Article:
• High homeowners insurance premiums. If you end up buying an old house, be ready for a bit of a sticker shock when it comes to insurance premiums. Premiums are higher because replacement costs are often more expensive for historic homes than for non-historic houses. Learn more about buying homeowners insurance.

  • Fewer modern conveniences. Remember that many old houses were built before appliances like dishwashers, air conditioning, or microwaves became popular. Your historic home may not be set up for these modern conveniences, so you may need to either remodel the space or do without. 

Research your future home. 

Steep yourself in the house’s history and take a peek into its past. Are you wondering how to find out your home’s full history? Visit the National Park Service website to see if the home is listed on the National Register. You can also visit your local library or historical society, where you may be able to find photos of the home; you can be inspired to restore it to all its beautiful glory. According to Redfin, you can also utilize local real estate and county recorder websites to discover when the home was built and uncover other useful tidbits.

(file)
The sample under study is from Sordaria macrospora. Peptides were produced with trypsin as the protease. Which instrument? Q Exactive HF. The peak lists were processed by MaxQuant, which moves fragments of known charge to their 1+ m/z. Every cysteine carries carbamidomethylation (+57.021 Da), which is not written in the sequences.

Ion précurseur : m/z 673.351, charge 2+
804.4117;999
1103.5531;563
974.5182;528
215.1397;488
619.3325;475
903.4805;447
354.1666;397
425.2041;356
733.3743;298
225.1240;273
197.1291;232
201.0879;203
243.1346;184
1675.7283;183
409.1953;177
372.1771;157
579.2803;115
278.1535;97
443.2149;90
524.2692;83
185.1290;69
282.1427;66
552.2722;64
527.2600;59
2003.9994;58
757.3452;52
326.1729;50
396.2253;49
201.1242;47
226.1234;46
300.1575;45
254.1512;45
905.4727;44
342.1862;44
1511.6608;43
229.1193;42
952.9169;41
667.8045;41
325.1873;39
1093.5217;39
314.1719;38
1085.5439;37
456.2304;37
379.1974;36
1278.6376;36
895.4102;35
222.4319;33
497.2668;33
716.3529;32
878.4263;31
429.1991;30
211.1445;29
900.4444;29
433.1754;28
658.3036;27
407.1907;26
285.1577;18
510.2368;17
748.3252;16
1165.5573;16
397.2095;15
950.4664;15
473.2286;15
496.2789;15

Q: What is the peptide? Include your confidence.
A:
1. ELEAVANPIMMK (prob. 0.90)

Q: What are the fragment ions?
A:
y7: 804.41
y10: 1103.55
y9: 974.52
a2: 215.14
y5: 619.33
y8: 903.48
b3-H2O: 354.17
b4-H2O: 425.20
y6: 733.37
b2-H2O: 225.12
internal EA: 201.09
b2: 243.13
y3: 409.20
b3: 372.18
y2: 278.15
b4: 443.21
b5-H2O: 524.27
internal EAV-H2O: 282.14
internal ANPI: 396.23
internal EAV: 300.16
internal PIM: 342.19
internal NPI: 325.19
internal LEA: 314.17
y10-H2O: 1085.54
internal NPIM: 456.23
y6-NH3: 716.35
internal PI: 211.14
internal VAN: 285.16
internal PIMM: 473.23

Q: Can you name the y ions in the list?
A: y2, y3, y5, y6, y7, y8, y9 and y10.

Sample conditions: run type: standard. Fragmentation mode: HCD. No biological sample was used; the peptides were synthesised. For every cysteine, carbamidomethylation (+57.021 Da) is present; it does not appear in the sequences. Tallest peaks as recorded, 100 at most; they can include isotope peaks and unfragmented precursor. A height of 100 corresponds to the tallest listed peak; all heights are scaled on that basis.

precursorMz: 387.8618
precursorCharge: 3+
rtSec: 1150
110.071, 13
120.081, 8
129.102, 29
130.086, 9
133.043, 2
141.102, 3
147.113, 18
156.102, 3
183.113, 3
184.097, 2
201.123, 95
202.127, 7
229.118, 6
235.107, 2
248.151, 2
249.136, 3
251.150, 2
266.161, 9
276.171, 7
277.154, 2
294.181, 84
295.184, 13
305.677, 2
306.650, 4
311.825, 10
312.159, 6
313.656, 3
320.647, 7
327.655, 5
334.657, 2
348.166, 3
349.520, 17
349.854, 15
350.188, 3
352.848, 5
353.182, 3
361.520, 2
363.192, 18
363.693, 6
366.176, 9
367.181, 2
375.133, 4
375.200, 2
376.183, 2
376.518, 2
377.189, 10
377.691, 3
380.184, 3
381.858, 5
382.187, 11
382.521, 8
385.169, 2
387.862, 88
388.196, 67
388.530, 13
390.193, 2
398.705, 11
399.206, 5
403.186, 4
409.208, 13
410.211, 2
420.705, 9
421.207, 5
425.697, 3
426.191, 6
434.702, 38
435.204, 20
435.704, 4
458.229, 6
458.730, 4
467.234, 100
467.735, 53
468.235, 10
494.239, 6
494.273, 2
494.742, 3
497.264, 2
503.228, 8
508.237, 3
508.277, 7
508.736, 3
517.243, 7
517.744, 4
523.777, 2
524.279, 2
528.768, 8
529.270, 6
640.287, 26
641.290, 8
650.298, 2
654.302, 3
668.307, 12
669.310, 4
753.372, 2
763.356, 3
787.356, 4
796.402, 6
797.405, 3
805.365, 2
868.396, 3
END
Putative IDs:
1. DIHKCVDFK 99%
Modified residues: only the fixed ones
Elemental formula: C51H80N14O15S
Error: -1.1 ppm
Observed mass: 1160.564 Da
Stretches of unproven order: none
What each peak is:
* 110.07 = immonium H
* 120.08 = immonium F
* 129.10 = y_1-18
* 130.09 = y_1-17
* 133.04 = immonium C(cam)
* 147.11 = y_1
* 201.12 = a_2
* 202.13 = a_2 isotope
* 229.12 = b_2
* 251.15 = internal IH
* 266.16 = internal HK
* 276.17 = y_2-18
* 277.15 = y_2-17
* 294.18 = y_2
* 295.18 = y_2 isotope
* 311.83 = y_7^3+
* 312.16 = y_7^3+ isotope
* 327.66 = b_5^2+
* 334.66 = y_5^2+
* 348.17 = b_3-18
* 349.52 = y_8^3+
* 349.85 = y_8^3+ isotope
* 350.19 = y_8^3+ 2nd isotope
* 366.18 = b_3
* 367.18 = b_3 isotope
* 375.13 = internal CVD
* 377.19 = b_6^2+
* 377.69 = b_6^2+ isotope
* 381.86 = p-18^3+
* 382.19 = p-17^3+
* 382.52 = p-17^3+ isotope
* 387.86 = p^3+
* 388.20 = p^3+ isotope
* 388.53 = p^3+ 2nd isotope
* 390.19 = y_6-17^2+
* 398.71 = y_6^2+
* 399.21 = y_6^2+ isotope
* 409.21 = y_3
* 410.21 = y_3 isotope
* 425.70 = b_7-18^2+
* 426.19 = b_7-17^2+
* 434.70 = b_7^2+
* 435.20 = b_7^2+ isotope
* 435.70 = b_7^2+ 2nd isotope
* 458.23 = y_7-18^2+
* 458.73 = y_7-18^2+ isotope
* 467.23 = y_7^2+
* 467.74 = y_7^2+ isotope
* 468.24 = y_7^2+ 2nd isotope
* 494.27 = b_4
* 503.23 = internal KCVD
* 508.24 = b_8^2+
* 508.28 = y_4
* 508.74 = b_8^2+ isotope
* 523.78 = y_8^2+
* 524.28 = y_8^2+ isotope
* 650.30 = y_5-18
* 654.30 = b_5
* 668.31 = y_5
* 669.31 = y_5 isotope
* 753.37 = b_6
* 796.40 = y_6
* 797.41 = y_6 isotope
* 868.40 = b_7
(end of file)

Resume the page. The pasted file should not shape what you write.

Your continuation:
Get a reliable home warranty.

Historical homes are perfect for individuals looking for unique architectural designs that many modern houses don’t have. However, the older the home, the more likely you’ll have to deal with breakdowns of systems and appliances due to wear and tear. 

Luckily, American Home Shield® home warranty coverage can help. It doesn’t matter how old the home is—you can always get home warranty protection for your home’s systems and appliances. Learn more about our AHS Shield Assurances and find affordable plans for your budget


Once you purchase the home of your dreams, the key to helping it thrive is proper maintenance. Our home maintenance guide can give you practical tips on being the ultimate caretaker for your house. 

If you’re interested in buying a historic home but aren’t sure where to look, visit websites like Circa Old Houses and Historic Properties to help narrow your search. 

AHS assumes no responsibility, and specifically disclaims all liability, for your use of any and all information contained herein.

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New Jersey Residents: The product being offered is a service contract and is separate and distinct from any product or service warranty which may be provided by the home builder or manufacturer.